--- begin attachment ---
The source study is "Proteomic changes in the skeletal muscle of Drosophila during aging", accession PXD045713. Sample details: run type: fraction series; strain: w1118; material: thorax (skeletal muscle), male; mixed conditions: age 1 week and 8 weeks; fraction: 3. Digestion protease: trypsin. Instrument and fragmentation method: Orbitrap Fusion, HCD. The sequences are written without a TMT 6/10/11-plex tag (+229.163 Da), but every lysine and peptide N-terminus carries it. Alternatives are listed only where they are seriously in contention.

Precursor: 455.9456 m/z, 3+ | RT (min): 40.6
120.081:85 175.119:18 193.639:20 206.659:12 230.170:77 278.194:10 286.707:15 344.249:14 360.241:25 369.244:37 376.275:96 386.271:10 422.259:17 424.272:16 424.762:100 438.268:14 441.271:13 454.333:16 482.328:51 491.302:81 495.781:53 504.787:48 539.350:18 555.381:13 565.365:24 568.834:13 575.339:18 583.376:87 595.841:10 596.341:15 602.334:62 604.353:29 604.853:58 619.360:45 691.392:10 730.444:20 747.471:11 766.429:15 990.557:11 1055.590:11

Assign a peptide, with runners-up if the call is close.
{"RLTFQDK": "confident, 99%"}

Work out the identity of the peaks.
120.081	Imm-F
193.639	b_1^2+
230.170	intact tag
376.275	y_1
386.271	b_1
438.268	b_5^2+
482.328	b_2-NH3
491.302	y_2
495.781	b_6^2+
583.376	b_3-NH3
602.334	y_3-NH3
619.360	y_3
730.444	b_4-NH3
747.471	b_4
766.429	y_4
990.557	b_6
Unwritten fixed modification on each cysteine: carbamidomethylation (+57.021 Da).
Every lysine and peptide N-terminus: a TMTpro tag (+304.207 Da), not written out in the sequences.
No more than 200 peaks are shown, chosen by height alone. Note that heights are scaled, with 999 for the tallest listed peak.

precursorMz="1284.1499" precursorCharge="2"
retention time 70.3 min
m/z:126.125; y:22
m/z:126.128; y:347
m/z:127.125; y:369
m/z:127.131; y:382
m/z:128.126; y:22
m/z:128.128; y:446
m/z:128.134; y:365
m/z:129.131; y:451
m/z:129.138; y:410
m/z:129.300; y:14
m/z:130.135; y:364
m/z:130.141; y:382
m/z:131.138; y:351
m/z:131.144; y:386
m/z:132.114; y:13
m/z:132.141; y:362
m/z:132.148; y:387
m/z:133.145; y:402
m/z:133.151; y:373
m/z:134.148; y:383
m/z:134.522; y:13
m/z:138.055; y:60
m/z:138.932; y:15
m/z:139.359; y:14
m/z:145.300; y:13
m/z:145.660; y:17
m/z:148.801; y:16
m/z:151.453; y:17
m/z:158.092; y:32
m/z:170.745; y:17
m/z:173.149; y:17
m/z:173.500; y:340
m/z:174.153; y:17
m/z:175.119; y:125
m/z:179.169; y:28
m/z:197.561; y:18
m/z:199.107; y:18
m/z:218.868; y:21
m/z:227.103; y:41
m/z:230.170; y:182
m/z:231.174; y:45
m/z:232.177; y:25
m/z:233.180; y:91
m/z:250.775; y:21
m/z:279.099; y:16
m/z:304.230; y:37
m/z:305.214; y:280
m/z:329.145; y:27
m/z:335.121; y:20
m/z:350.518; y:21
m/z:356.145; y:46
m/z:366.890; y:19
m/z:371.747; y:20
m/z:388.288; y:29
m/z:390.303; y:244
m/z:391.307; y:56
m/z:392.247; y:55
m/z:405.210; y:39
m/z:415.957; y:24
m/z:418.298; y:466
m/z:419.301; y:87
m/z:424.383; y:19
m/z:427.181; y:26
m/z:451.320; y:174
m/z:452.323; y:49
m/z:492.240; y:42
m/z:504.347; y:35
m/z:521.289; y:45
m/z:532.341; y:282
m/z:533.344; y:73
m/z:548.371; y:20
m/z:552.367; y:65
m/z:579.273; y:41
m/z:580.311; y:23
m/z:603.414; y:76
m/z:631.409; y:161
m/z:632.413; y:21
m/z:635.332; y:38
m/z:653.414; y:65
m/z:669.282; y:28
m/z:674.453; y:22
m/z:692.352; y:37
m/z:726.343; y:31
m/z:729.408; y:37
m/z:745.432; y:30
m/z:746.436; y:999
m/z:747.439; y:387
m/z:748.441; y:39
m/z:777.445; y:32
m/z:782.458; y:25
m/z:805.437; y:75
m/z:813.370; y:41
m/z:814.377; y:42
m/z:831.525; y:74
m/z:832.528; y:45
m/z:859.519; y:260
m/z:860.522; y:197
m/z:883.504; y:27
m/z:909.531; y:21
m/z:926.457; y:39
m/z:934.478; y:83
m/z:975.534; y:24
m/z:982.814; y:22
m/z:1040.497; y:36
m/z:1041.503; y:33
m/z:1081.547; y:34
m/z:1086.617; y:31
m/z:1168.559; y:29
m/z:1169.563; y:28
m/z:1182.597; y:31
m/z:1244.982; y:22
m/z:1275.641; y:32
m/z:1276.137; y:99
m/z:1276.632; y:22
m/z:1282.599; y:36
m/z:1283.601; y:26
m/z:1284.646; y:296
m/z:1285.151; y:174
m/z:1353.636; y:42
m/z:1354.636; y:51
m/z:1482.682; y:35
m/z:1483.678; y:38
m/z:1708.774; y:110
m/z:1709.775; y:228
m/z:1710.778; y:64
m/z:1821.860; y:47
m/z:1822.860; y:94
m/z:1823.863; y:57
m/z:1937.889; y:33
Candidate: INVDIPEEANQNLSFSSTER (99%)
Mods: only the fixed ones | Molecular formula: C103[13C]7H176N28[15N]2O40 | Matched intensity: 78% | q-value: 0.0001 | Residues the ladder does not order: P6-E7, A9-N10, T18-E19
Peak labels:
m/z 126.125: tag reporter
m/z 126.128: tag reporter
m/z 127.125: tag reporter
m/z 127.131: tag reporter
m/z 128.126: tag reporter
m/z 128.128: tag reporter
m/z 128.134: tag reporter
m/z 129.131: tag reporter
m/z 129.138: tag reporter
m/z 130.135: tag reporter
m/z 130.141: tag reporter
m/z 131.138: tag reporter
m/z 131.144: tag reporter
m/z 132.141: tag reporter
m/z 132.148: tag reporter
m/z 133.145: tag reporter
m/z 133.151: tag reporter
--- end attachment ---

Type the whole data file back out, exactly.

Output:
The source study is "Proteomic changes in the skeletal muscle of Drosophila during aging", accession PXD045713. Sample details: run type: fraction series; strain: w1118; material: thorax (skeletal muscle), male; mixed conditions: age 1 week and 8 weeks; fraction: 3. Digestion protease: trypsin. Instrument and fragmentation method: Orbitrap Fusion, HCD. The sequences are written without a TMT 6/10/11-plex tag (+229.163 Da), but every lysine and peptide N-terminus carries it. Alternatives are listed only where they are seriously in contention.

Precursor: 455.9456 m/z, 3+ | RT (min): 40.6
120.081:85 175.119:18 193.639:20 206.659:12 230.170:77 278.194:10 286.707:15 344.249:14 360.241:25 369.244:37 376.275:96 386.271:10 422.259:17 424.272:16 424.762:100 438.268:14 441.271:13 454.333:16 482.328:51 491.302:81 495.781:53 504.787:48 539.350:18 555.381:13 565.365:24 568.834:13 575.339:18 583.376:87 595.841:10 596.341:15 602.334:62 604.353:29 604.853:58 619.360:45 691.392:10 730.444:20 747.471:11 766.429:15 990.557:11 1055.590:11

Assign a peptide, with runners-up if the call is close.
{"RLTFQDK": "confident, 99%"}

Work out the identity of the peaks.
120.081	Imm-F
193.639	b_1^2+
230.170	intact tag
376.275	y_1
386.271	b_1
438.268	b_5^2+
482.328	b_2-NH3
491.302	y_2
495.781	b_6^2+
583.376	b_3-NH3
602.334	y_3-NH3
619.360	y_3
730.444	b_4-NH3
747.471	b_4
766.429	y_4
990.557	b_6
Unwritten fixed modification on each cysteine: carbamidomethylation (+57.021 Da).
Every lysine and peptide N-terminus: a TMTpro tag (+304.207 Da), not written out in the sequences.
No more than 200 peaks are shown, chosen by height alone. Note that heights are scaled, with 999 for the tallest listed peak.

precursorMz="1284.1499" precursorCharge="2"
retention time 70.3 min
m/z:126.125; y:22
m/z:126.128; y:347
m/z:127.125; y:369
m/z:127.131; y:382
m/z:128.126; y:22
m/z:128.128; y:446
m/z:128.134; y:365
m/z:129.131; y:451
m/z:129.138; y:410
m/z:129.300; y:14
m/z:130.135; y:364
m/z:130.141; y:382
m/z:131.138; y:351
m/z:131.144; y:386
m/z:132.114; y:13
m/z:132.141; y:362
m/z:132.148; y:387
m/z:133.145; y:402
m/z:133.151; y:373
m/z:134.148; y:383
m/z:134.522; y:13
m/z:138.055; y:60
m/z:138.932; y:15
m/z:139.359; y:14
m/z:145.300; y:13
m/z:145.660; y:17
m/z:148.801; y:16
m/z:151.453; y:17
m/z:158.092; y:32
m/z:170.745; y:17
m/z:173.149; y:17
m/z:173.500; y:340
m/z:174.153; y:17
m/z:175.119; y:125
m/z:179.169; y:28
m/z:197.561; y:18
m/z:199.107; y:18
m/z:218.868; y:21
m/z:227.103; y:41
m/z:230.170; y:182
m/z:231.174; y:45
m/z:232.177; y:25
m/z:233.180; y:91
m/z:250.775; y:21
m/z:279.099; y:16
m/z:304.230; y:37
m/z:305.214; y:280
m/z:329.145; y:27
m/z:335.121; y:20
m/z:350.518; y:21
m/z:356.145; y:46
m/z:366.890; y:19
m/z:371.747; y:20
m/z:388.288; y:29
m/z:390.303; y:244
m/z:391.307; y:56
m/z:392.247; y:55
m/z:405.210; y:39
m/z:415.957; y:24
m/z:418.298; y:466
m/z:419.301; y:87
m/z:424.383; y:19
m/z:427.181; y:26
m/z:451.320; y:174
m/z:452.323; y:49
m/z:492.240; y:42
m/z:504.347; y:35
m/z:521.289; y:45
m/z:532.341; y:282
m/z:533.344; y:73
m/z:548.371; y:20
m/z:552.367; y:65
m/z:579.273; y:41
m/z:580.311; y:23
m/z:603.414; y:76
m/z:631.409; y:161
m/z:632.413; y:21
m/z:635.332; y:38
m/z:653.414; y:65
m/z:669.282; y:28
m/z:674.453; y:22
m/z:692.352; y:37
m/z:726.343; y:31
m/z:729.408; y:37
m/z:745.432; y:30
m/z:746.436; y:999
m/z:747.439; y:387
m/z:748.441; y:39
m/z:777.445; y:32
m/z:782.458; y:25
m/z:805.437; y:75
m/z:813.370; y:41
m/z:814.377; y:42
m/z:831.525; y:74
m/z:832.528; y:45
m/z:859.519; y:260
m/z:860.522; y:197
m/z:883.504; y:27
m/z:909.531; y:21
m/z:926.457; y:39
m/z:934.478; y:83
m/z:975.534; y:24
m/z:982.814; y:22
m/z:1040.497; y:36
m/z:1041.503; y:33
m/z:1081.547; y:34
m/z:1086.617; y:31
m/z:1168.559; y:29
m/z:1169.563; y:28
m/z:1182.597; y:31
m/z:1244.982; y:22
m/z:1275.641; y:32
m/z:1276.137; y:99
m/z:1276.632; y:22
m/z:1282.599; y:36
m/z:1283.601; y:26
m/z:1284.646; y:296
m/z:1285.151; y:174
m/z:1353.636; y:42
m/z:1354.636; y:51
m/z:1482.682; y:35
m/z:1483.678; y:38
m/z:1708.774; y:110
m/z:1709.775; y:228
m/z:1710.778; y:64
m/z:1821.860; y:47
m/z:1822.860; y:94
m/z:1823.863; y:57
m/z:1937.889; y:33
Candidate: INVDIPEEANQNLSFSSTER (99%)
Mods: only the fixed ones | Molecular formula: C103[13C]7H176N28[15N]2O40 | Matched intensity: 78% | q-value: 0.0001 | Residues the ladder does not order: P6-E7, A9-N10, T18-E19
Peak labels:
m/z 126.125: tag reporter
m/z 126.128: tag reporter
m/z 127.125: tag reporter
m/z 127.131: tag reporter
m/z 128.126: tag reporter
m/z 128.128: tag reporter
m/z 128.134: tag reporter
m/z 129.131: tag reporter
m/z 129.138: tag reporter
m/z 130.135: tag reporter
m/z 130.141: tag reporter
m/z 131.138: tag reporter
m/z 131.144: tag reporter
m/z 132.141: tag reporter
m/z 132.148: tag reporter
m/z 133.145: tag reporter
m/z 133.151: tag reporter